I am particularly interested to see how Murmur is read as it has a series of footnotes, that both inform and distract from the main poem, which I found rather disconcerting, but in a very interesting way. This is a tender poem, which is literally, about the heart. I enjoyed this poem very much.

Colour me true
Colour me true was a delight to read from start to finish, great characterisation and the cropped lines really worked, almost as a representation of the steps of the wobbly old man himself. Favourite lines: ‘he licks his lips to the tune of home,
the lines on his face rhyme to the sound of I miss you’

Second Place: Student Nurse

While reading this poem I transfixed by the wide-eyed student nurse with the brand new experiences, and I felt the emotion he/she was holding down under the weight of silence, and the consistent face of calm that is required of this kind of occupation.
The Student Nurse is a compassionate poem, which utilises figurative language to express modes of communication in unusual forms such as the eyes [that] swim backwards and forwards like a lost guppy, or the titanic groans of a man in striped pyjamas, or the woman who beckons me with swivelling eyes, or the tag tied to the big toe that does not really tell you who that person was.
The repetition of I’m 17 – they say I’m being trained for this, hammers in the need for de-sensitisation, yet the care of the nurse is overtly one of vulnerability, and courage.

WINNER: NEW VOICES – Emerging Poets Competition 2015: Native Rivalry

Native Rivalry is a touching and thought provoking response to the perceived ‘fall from grace’ of the modern Samoan, by an author who is clever enough to both draw us into the most private place of contemplation, while also maintaining the distance of observation – almost as if we are looking too, along with Savai’i, across the same waters that separate us from the debauchery noise of partygoers.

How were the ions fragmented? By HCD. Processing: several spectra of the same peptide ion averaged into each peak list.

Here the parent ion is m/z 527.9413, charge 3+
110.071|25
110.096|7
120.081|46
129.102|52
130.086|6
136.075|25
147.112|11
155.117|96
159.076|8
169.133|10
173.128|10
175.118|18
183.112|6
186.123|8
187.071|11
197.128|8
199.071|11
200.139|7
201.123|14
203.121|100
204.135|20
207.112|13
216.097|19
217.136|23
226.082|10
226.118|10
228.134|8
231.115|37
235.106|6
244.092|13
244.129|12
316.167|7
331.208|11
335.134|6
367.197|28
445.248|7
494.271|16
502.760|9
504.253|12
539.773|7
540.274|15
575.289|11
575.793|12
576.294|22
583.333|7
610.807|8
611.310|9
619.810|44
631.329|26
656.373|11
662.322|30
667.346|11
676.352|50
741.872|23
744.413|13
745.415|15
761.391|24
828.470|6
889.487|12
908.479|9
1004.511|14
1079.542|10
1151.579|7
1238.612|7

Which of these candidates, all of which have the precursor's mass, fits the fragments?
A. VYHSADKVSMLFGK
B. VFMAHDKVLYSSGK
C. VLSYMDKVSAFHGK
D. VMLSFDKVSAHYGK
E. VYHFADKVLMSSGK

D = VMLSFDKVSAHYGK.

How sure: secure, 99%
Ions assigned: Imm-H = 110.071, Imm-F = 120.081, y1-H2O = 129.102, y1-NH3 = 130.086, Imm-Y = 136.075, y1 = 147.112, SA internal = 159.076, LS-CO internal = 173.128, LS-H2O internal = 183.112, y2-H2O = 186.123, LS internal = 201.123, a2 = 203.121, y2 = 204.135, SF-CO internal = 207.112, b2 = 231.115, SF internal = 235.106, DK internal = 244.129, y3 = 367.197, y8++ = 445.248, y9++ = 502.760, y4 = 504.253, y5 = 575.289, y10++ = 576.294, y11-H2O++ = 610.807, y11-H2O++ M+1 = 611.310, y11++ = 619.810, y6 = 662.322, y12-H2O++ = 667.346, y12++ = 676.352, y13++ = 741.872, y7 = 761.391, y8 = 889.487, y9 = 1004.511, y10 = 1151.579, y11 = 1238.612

Yet the self-judgement is cushioned through the unique use of language, air-brushed by the rhythm of the line, the wit of the man (who) breathes Valima proposals to the girl who is not his wife, and perhaps dulled by the cocktails with names that sound like the devil’s temptations.
The subject matter of this poem is a bold critique, yet I am left with a sense of gentleness. As if the grandmother’s raspy throat grind were a warning, yet she did not spit on the sand. And right there, I can only believe, is the hope of a grandmother for her grandchild’s revelation.
I chose this poem as the winner because it is a beautiful poem, with layers I can ruminate on, and though I read this poem over and over, I never tired of it, in fact I always found a little something more to enjoy each time. It is a sharp observation, yet written with affection, and is very easy to love.

Rosetta Allan, August 2015.


Winner 2015

Ria Masae seen here left with her friend at the reading. She is currently in her third year of the Creative Writing course at Manukau Institute of Technology, Auckland.





Second Prize 2015

Graduated with a Masters of Creative writing from Auckland University of Technology in 2013.